rise

verb
\ ˈrīz How to pronounce rise (audio) \
rose\ ˈrōz How to pronounce rise (audio) \; risen\ ˈri-​zᵊn How to pronounce rise (audio) \; rising\ ˈrī-​ziŋ How to pronounce rise (audio) \

Definition of rise

 (Entry 1 of 2)

intransitive verb

1a : to assume an upright position especially from lying, kneeling, or sitting
b : to get up from sleep or from one's bed
2 : to return from death
3 : to take up arms rise in rebellion
4 : to respond warmly : applaud usually used with to the audience rose to her verve and wit
5 chiefly British : to end a session : adjourn
6 : to appear above the horizon the sun rises at six
7a : to move upward : ascend
b : to increase in height, size, volume, or pitch
8 : to extend above other objects mountain peaks rose to the west
9a : to become heartened or elated his spirits rose
b : to increase in fervor or intensity my anger rose as I thought about the insult
10a : to attain a higher level or rank officers who rose from the ranks
b : to increase in quantity or number
11a : to take place : happen
b : to come into being : originate
12 : to follow as a consequence : result
13 : to exert oneself to meet a challenge rise to the occasion

rise

noun
\ ˈrīz How to pronounce rise (audio) also ˈrīs How to pronounce rise (audio) \

Definition of rise (Entry 2 of 2)

1a : a spot higher than surrounding ground : hilltop
b : an upward slope a rise in the road
2 : an act of rising or a state of being risen: such as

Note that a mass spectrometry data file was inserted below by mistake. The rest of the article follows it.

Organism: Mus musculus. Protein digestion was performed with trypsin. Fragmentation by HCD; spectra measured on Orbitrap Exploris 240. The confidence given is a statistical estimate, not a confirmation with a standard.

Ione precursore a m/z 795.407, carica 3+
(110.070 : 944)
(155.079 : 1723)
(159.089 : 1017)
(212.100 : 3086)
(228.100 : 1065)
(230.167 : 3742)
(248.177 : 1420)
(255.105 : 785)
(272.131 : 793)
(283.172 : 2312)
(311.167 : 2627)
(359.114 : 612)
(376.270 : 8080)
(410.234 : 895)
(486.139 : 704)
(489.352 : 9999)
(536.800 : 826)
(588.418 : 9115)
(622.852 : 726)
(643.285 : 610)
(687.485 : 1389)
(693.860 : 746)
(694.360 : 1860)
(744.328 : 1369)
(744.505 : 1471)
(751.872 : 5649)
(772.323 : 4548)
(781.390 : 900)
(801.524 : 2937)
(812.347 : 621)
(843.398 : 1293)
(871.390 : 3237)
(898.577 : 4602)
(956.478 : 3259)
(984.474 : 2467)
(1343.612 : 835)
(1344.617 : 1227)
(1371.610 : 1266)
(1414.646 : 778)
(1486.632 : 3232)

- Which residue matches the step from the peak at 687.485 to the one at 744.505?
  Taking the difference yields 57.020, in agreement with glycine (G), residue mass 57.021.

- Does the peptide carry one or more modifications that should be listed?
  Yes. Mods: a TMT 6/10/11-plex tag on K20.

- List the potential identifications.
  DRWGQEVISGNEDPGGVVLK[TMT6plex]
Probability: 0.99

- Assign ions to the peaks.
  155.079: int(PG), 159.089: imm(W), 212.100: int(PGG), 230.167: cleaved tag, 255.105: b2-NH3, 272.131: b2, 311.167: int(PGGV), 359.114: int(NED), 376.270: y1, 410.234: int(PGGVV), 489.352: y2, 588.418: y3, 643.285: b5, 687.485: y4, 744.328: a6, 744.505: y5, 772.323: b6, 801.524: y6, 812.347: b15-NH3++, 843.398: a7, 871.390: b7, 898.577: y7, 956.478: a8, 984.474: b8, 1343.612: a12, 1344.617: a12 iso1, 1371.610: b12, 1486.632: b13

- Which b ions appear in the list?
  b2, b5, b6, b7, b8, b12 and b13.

a : a movement upward : ascent
b : emergence (as of the sun) above the horizon
c : the upward movement of a fish to seize food or bait
3 : beginning, origin the river had its rise in the mountain
4 : the distance or elevation of one point above another
5a : an increase especially in amount, number, or volume
b chiefly British : raise sense 3b
c : an increase in price, value, rate, or sum a rise in the cost of living
6 : an angry reaction got a rise out of him
7 : the distance from the crotch to the waistline on pants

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Choose the Right Synonym for rise

Verb

spring, arise, rise, originate, derive, flow, issue, emanate, proceed, stem mean to come up or out of something into existence. spring implies rapid or sudden emerging. an idea that springs to mind arise and rise may both convey the fact of coming into existence or notice but rise often stresses gradual growth or ascent. new questions have arisen slowly rose to prominence originate implies a definite source or starting point. the fire originated in the basement derive implies a prior existence in another form. the holiday derives from an ancient Roman feast flow adds to spring a suggestion of abundance or ease of inception. words flowed easily from her pen issue suggests emerging from confinement through an outlet. blood issued from the cut emanate applies to the coming of something immaterial (such as a thought) from a source. reports emanating from the capital proceed stresses place of origin, derivation, parentage, or logical cause. advice that proceeds from the best of intentions stem implies originating by dividing or branching off from something as an outgrowth or subordinate development. industries stemming from space research

Examples of rise in a Sentence

Verb Smoke was rising into the air. Bubbles rose to the surface of water. The tide rose and fell. The land rises as you move away from the coast. a tower rising above the little town a politician who rose to fame very quickly The book has risen to the top of best-seller lists. People are angry about rising gasoline prices. The market is continuing to rise. The wind rose in the afternoon. Noun We watched the rise and fall of the waves. The book describes the empire's rise and fall. the meteoric rise of the Internet a politician's rise to fame